In the organisation Irwin Mitchell Solicitors the managers had a more empowering approach to their management. If you take the theories of Henri Fayol you can see that his theories have a more hierarchical structure to management. Managers have 5 main functions in Fayol's theory; they consist of - planning, co-ordinating, organising, control and command. The planning function means that they had to decide what needs doing and then make a plan of action. The co-ordinating meant that they were harmonising all the activities and effort of the organisation in order to make possible its working and success. The organising meant that they provided material/human resources and building the structure in order to carry out the activities of the organisation. The controlling was checking that everything was occurring in accordance with their plans, instructions and established principles.
Finally the commanding meant that they were maintaining the activity among personnel, getting the best return from all employees in the interest of the whole organisation. Irwin Mitchell's had a very strict set of procedures and plans for what needed to be done in time for the end of the financial year.
Their managers were all very co-ordinated in that each department was in some way connected to the one next to it and they quite often had meetings to see how they could get their teams to work more efficiently between them.
There was a very big sense of control over the workers in that your manager checked everything you did. The managers were also very commanding as they hardly ever did the work you did they were more into dictating what needed to be done and then expecting it to get done without their assistance. There was a very long chain of command style structure, as you reported to and any problems to your team leader, who then reported it to her/the department manager, who in turn reported it to the site manager who then reported to the directors of the Sheffield branch. The managers had a lot of authority and unity of command in this organisation. Their approach was very structured and hierarchical, in that the higher up the scalar chain you were the more authority, power and command you had.
Fayol, H. (1917)
P6 (03.03.01) Discuss different leadership style and the effectiveness of these leadership approaches:
As the development level changes the leaders style should change. The leader uses leadership skills that are appropriate to the development level, as the level enhances or the task or goal changes then the leadership style should change.Â There is no best leadership as task and goals changes from task to task, so to fit the best leader to the best development stage.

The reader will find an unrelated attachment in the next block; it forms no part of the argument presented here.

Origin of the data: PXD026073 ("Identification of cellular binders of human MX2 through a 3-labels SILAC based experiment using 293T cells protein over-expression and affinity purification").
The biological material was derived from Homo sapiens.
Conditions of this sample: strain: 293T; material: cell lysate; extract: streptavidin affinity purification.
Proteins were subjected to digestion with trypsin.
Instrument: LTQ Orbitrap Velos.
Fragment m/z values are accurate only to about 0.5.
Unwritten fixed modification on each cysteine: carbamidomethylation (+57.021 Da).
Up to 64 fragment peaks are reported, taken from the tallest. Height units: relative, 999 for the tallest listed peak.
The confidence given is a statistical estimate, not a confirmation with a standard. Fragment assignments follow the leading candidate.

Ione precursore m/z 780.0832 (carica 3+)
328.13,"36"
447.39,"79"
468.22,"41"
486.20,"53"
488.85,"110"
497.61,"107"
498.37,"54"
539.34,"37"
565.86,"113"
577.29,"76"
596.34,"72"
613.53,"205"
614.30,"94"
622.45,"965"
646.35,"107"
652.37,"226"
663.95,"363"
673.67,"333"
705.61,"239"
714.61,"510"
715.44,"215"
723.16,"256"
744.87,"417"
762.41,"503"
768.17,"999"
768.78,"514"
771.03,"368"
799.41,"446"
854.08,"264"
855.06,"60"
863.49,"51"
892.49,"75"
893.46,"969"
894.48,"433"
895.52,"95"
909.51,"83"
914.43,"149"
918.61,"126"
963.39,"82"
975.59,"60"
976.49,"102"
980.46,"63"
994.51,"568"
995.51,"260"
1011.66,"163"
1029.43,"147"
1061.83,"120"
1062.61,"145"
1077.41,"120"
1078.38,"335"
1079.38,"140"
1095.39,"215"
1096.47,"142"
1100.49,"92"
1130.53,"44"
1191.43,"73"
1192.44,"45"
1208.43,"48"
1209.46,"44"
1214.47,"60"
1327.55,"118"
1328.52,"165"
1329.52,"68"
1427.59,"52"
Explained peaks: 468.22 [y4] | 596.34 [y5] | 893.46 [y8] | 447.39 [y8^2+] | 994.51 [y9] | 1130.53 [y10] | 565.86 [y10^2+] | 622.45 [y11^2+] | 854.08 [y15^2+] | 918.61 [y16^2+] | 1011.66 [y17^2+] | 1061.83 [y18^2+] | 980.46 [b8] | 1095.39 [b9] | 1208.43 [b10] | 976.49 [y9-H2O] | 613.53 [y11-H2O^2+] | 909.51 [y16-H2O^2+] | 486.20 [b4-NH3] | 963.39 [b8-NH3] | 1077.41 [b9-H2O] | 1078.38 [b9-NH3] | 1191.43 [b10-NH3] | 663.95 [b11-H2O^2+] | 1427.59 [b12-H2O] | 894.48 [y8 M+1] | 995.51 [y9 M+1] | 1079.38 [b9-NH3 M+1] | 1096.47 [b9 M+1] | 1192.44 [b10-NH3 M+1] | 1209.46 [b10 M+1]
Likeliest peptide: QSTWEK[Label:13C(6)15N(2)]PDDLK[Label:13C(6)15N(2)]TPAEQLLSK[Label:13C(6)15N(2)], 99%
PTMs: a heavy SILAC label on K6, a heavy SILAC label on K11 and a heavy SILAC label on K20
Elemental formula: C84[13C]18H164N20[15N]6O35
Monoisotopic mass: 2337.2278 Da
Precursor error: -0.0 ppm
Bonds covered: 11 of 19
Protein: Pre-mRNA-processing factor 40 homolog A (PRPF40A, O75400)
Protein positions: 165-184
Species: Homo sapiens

The four basic leadership styles are (Meier, 2007)
Directing (high directive behaviour and low supportive behaviour)
Coaching (high directive behaviour and high supportive behaviour)
Supporting (high supportive behaviour and low directive behaviour)
Delegating (low supportive behaviour and low directive behaviour)
Directive is a behaviour that focuses on how to do the task.Â This includes telling and showing people what to do and how to do it. This directive approach is vital for developing competences with others.
Supportive is a behaviour focuses on people's plan and attitudes and feeling towards the task. Praising, listening and encouraging others are good examples of supportive behaviour.
Four Development Levels (Meier, 2007)
Level 1 (low competence and high commitment)
Level 2 (low to some competence and low commitment)
Level 3 (moderate to high competence and variable commitment)
Level 4 (high competence and high commitment)
Follower's knowledge and skills that they bring to the task or goal is known as competence. Knowledge and skills can however be developed over time with appropriate support.
Individuals or followers motivation and self confidence or a combination of both is an example of commitment on a goal or task. Followers have their own abilities to perform a task or their goal. Commitment is considered low when confidence or motivation is low.
'Leadership is inherent in the relations among individuals, not the individuals themselves' (Guirdham, 2002).
Leaders must interact with the followers and gain the trust of the individuals or the followers not the other way round. If the leader lost the support of individual or the followers the task or business will collapse and that leads to the business failing.Â